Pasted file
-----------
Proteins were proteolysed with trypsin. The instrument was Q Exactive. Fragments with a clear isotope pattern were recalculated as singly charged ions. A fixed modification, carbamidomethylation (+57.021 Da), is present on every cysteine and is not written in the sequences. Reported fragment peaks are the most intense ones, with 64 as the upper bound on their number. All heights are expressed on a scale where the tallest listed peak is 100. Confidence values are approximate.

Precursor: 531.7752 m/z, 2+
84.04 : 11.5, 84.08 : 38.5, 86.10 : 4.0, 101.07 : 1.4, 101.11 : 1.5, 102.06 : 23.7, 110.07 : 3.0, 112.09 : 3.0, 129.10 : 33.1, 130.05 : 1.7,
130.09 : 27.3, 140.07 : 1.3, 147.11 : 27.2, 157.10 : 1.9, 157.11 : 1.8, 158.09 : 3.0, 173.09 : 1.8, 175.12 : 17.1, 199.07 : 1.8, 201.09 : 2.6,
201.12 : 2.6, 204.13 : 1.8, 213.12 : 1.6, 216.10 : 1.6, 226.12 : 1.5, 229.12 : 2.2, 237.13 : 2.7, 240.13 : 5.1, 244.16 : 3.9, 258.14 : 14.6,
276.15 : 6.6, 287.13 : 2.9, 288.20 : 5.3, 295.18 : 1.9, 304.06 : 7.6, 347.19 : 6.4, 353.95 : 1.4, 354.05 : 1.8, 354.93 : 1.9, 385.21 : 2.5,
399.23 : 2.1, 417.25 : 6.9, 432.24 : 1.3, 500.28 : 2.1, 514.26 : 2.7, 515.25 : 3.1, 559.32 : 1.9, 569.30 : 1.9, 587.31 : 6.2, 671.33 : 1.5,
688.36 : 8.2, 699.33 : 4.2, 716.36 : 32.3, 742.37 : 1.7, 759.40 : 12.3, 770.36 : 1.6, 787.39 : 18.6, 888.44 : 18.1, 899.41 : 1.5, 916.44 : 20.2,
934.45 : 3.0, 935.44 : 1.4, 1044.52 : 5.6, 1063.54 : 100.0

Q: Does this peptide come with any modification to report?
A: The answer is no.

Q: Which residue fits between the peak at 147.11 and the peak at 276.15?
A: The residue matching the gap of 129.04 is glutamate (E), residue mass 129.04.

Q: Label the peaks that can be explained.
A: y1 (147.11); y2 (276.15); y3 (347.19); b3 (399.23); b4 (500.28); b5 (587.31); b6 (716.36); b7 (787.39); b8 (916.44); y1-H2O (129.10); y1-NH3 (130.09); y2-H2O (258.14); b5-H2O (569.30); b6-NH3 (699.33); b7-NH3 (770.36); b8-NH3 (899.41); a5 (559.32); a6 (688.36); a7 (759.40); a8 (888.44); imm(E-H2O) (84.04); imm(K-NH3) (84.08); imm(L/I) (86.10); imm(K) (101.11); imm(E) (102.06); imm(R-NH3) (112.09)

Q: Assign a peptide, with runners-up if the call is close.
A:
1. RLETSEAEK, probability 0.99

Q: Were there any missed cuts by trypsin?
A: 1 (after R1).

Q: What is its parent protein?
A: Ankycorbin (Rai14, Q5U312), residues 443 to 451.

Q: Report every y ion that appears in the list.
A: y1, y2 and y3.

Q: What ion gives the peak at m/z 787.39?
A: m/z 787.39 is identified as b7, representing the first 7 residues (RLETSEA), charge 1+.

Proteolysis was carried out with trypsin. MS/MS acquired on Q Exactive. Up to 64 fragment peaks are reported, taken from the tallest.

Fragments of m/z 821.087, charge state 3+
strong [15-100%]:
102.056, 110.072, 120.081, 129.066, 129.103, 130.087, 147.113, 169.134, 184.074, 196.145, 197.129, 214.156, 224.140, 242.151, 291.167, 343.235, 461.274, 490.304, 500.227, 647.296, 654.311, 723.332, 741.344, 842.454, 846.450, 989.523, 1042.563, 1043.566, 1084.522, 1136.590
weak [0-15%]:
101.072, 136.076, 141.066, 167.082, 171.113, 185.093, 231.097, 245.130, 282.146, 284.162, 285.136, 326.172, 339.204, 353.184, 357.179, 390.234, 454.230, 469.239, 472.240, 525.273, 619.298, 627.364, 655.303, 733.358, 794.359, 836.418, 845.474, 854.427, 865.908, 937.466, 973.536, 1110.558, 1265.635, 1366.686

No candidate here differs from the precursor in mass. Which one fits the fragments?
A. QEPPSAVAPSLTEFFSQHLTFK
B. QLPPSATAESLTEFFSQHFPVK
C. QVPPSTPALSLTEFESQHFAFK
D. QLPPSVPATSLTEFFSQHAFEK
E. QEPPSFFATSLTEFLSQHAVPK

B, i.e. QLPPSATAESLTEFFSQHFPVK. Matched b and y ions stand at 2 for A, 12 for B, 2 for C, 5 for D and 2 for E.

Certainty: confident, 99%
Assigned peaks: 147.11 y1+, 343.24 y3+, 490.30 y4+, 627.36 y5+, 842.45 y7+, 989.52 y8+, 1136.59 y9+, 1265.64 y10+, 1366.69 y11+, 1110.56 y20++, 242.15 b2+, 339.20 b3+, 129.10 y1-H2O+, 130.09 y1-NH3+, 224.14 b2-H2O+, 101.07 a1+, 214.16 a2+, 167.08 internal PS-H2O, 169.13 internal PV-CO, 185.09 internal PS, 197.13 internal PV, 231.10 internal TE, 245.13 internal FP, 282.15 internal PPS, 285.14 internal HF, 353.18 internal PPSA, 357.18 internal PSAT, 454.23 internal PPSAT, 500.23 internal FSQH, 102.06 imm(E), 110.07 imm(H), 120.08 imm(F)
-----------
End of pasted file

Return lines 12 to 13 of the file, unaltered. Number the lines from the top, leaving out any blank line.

Q: Which residue fits between the peak at 147.11 and the peak at 276.15?
A: The residue matching the gap of 129.04 is glutamate (E), residue mass 129.04.